Two Ways to Rethink Black History Month

Education leaders can address two common misconceptions about Black History Month by promoting it as beneficial to all students and teaching the subject year round.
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In February, schools across the nation celebrate Black History Month. This is a long-standing practice and one that school leaders can amplify to accelerate student learning, advance culturally relevant instruction, and engage the whole school community. We are elevating two common misperceptions that can impact how schools do this work—and actions that can be taken to benefit all students over the course of the school year. 

Misconception #1

We teach Black history only to inform and empower Black students.

All students can benefit from learning about Black history. While Black history is taught to all students, too often the subject is framed by researchers, district leaders, and school leaders as a sole benefit to Black students. Consequently, school systems fail to appreciate the inherent value for all students. This framing and implicit understanding of Black history has its beginnings in the desegregation of schools in Brown v. Board of Education.

Social scientists Kenneth and Mamie Clark’s work on child development was critical in the Supreme Court’s unanimous ruling, but the full extent of their research wasn’t highlighted by the court. The Clarks found that not only did segregation harm Black children, it also harmed White children. In the 1974 broadcast interview with the Hogg Foundation for Mental Health, Dr. Kenneth Clark stated that “…the literature indicated very strongly, and I put this in the book, that it affected privileged children.” 

In addition to all students being more well informed by learning about Black history, Drexel University’s School of Education offers a perspective of the qualitative benefits of teaching subjects like Black history to all students.

Students become more empathetic. Being taught about the experiences of people of different races and from different cultural groups helps students to become more empathetic and could prevent them from developing prejudices later in life.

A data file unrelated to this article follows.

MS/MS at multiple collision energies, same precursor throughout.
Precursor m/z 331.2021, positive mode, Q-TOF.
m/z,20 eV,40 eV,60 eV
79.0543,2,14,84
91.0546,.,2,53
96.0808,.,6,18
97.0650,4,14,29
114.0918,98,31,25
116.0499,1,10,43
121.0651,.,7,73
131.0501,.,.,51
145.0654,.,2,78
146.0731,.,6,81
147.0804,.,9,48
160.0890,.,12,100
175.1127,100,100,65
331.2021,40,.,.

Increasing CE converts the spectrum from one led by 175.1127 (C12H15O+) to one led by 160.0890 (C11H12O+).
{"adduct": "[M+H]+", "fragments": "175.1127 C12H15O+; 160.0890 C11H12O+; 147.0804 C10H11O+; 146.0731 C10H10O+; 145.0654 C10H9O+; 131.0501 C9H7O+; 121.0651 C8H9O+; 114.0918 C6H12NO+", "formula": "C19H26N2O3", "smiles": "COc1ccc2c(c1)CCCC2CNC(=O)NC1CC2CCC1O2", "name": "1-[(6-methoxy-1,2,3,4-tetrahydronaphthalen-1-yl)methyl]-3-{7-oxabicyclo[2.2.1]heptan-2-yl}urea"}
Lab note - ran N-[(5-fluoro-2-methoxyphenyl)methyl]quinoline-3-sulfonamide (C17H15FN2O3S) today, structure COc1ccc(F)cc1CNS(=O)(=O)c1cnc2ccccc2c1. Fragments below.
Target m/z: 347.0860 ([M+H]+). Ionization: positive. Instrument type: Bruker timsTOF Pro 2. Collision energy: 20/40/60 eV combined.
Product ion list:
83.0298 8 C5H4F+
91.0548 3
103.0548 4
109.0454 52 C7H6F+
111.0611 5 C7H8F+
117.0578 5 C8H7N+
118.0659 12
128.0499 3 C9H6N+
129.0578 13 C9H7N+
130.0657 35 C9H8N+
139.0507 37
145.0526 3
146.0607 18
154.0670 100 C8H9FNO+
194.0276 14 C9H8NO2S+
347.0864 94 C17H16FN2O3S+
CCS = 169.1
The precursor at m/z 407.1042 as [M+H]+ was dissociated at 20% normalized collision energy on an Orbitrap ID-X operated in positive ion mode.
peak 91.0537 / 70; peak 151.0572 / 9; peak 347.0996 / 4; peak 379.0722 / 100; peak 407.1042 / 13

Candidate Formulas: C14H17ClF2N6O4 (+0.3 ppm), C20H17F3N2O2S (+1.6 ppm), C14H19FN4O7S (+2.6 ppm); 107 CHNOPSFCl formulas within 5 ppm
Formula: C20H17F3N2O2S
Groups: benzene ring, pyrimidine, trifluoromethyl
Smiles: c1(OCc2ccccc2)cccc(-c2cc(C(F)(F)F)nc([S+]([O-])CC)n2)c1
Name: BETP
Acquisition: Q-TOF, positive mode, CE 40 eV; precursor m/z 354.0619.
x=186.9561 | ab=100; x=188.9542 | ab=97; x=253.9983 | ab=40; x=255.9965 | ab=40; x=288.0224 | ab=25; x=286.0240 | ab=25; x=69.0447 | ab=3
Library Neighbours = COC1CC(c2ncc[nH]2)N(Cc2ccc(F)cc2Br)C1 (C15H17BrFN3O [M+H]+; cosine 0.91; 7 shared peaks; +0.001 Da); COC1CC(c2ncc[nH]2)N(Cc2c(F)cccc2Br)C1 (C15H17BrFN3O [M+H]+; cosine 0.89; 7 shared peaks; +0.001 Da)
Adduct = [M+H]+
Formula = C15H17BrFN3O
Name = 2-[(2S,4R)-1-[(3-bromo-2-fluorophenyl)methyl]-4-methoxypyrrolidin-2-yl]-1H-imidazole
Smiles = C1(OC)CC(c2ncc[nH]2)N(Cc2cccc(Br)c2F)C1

Students gain a better understanding of lessons and people. Every culture has its stories of hardship and triumph that students can learn from and be inspired by. By learning about the lessons from other races and cultures, all students can add to their own self-determination.

Students become more open-minded. Many cultural icons, like Apple founder Steve Jobs and Nike founder Phil Knight, expanded their worldview through intentional exposure to other cultures. The same is true for students who can open their minds through reading about subjects like Black history.

Students feel more confident and safe. When you provide students a true view of the world, appropriate for grade level, you reduce the chance for any sort of dissonance that students might have in their questioning of the world. Additionally, it allows students to interact in a wider range of social groups and feel more confident in their interactions.

Students are better prepared for a diverse workplace. In our increasingly globalized world, our students will be competing on the world’s stage. If students are exposed to diverse subjects and develop cultural awareness in the classroom, they will be better prepared to compete and thrive in the workforce.

Misconception #2

Black History Month is the only time to teach Black history.

Black history can be taught all year long. It’s been more than100 years since Carter G. Woodson founded Negro History Week in 1916, and nearly 50 years since President Gerald Ford officially recognized Black History Month as part of the country’s 1976 bicentennial celebration. At these moments, formally designating a time to celebrate Black people’s culture and learn about their history was significant. Today, many school districts still teach Black history mostly, if not fully, in the month of February.

Many schools and districts also do the same thing with other diverse histories. Take Asian American and Pacific Islander Heritage Month for example. Principal and New Leaders alum Kitae Fernando Kim calls it the tourist approach. "[Students] learn to see multiculturalism as a ‘detour’ where they get sidetracked for a little bit, and then they come back to the main road where they do not normally value different cultures or have difficult conversations about race and equity.” 

Unfortunately, the importance of valuing different cultures in classroom instruction often gets lost in the difficult conversations part. It doesn’t have to be this way. We can find common ground and look for ways to increase the learning of all students by incorporating Black history and other diverse cultures in our instruction all year long.

Next Steps

Many of us understand the shortcomings of these two misconceptions, but aren’t sure how to affect change or operationalize a 21st-century approach to teaching Black History. So, what can district and school leaders do to initiate change?

  1. Think about and talk about Black and other diverse histories as beneficial to all students. Let’s move away from highlighting the ways in which teaching these subjects benefits marginalized groups.
  2. Don’t wait on your state or school district to make teaching Black history and other diverse histories mandatory all year. You can start making small changes in the way you teach and approach teaching American history in your school and district. Here are some resources to help integrate Black history, in particular, into instruction year-round.

Resources and Insights

Center for K-12 Black History and Racial Literacy Education

6 Ways to Teach Black History All Year Round (TNTP)

Teaching Black History Year-Round Requires Rigorous Sight (Edutopia)

The Urgency of Black History: A Collection (EdWeek)  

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